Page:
Can The Police Search Your Phone in California?


The United States Constitution guarantees certain legal rights to everyone in this nation, and all of us should know precisely what those legal rights are. For example, if you are stopped in traffic by a police officer and the officer asks to search your cellphone, what’s the right answer? More than ninety percent of us now have cellphones in the United States, so it’s an important question for everyone, and the recent misuse of a cellphone’s contents by particular police officers makes the question even more important.

“Cellphone users have stronger privacy protections on their phone, both technically and legally, than ever before,” according to Hanni Fakhoury, a staff attorney for the Electronic Frontier Foundation, a San Francisco-based non-profit that is, according to its website, “defending civil liberties in the digital world.” Fakhoury added that although cellphone users have strong privacy rights under the law, “people need to know their rights, and police need to respect them.”


The legality of cellphone searches became a matter of public concern in California back in 2014 when a CHP Officer, Sean Harrington, pled “no contest” to charges of stealing and distributing lascivious cellphone photos of a female suspect. Harrington received a 180-day suspended jail sentence for two felony computer theft charges. Although he served no jail time, Harrington’s law enforcement career is almost certainly over.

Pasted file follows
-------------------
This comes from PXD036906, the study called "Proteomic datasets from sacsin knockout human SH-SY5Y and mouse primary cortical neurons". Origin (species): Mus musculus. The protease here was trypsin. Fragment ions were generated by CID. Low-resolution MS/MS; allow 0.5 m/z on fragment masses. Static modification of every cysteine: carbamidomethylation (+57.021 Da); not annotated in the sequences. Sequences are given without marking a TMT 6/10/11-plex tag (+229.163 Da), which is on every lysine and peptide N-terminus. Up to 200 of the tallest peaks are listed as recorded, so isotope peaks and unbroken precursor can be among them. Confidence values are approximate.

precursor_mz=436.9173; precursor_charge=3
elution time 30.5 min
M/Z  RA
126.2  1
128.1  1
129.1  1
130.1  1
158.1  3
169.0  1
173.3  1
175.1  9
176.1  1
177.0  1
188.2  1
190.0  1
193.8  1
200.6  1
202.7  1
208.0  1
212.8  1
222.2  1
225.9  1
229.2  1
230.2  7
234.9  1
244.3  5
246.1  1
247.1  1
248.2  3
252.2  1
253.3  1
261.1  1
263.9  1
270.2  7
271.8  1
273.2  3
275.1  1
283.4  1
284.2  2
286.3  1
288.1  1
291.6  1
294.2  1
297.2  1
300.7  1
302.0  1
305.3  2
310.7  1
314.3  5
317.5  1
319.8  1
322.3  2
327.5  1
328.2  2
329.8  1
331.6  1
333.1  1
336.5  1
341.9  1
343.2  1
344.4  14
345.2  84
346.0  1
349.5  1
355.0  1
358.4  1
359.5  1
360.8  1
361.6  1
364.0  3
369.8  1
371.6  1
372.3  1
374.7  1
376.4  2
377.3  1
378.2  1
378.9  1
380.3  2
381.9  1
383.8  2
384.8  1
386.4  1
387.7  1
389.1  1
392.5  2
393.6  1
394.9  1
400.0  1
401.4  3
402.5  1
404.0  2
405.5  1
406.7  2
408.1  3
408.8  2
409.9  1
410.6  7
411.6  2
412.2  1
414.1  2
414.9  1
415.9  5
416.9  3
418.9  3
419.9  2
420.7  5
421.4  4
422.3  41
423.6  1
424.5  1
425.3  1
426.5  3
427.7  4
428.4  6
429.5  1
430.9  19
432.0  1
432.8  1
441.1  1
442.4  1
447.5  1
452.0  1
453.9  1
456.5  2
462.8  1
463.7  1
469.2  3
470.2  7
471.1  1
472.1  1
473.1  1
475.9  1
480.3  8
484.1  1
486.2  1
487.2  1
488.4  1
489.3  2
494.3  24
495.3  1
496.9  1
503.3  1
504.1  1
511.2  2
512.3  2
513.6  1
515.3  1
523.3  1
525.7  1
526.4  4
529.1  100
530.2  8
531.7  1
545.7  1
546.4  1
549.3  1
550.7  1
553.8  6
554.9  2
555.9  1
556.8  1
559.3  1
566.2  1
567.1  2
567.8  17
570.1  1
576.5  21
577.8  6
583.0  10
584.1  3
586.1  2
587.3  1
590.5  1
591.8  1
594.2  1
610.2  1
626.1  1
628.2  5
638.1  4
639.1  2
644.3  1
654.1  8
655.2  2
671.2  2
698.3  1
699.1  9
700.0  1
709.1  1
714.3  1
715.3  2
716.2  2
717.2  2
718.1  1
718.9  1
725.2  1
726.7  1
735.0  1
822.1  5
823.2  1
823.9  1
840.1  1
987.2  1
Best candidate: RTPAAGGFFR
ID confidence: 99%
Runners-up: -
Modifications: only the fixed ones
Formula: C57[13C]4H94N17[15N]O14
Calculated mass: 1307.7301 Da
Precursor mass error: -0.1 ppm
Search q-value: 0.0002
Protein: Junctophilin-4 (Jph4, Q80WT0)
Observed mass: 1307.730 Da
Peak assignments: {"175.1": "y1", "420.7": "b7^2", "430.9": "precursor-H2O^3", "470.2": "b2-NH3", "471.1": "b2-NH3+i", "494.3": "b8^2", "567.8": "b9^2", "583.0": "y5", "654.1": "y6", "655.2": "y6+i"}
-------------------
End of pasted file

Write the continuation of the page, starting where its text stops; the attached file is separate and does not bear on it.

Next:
So, can the police really search your cellular phone? According to the United States Supreme Court, the police may only search your cellphone if they have your consent – or a warrant. Only two years ago, in Riley v. California, the Supreme Court unanimously determined that the warrantless search and seizure of the digital contents of a cellphone during an arrest is unconstitutional. The justices reasoned that a cellphone’s data is not suspect to a search by law enforcement  as established by Chimel v. California in 1969.


In that case, the Supreme Court ruled that if the police arrest someone, they may conduct a warrantless search of the person and “the area into which he [or she] might reach” in order to protect themselves or to protect material evidence of a crime. Chimel v. California establishes the right of law enforcement officers to search a suspect and the area within a suspect’s reach. However, Riley v. California recognizes that a cellphone isn’t a weapon – it’s more like a set of personal information files.

The unanimous ruling in Riley looks to be applicable to searches of a variety of digital technology such as tablets, watches, or other portable digital products. Chief Justice John Roberts wrote: “The fact that technology now allows an individual to carry such information in his hand does not make the information any less worthy of the protection for which the Founders fought,” Roberts concluded. “Our answer to the question of what police must do before searching a cellphone seized (during) an arrest is accordingly simple – get a warrant.”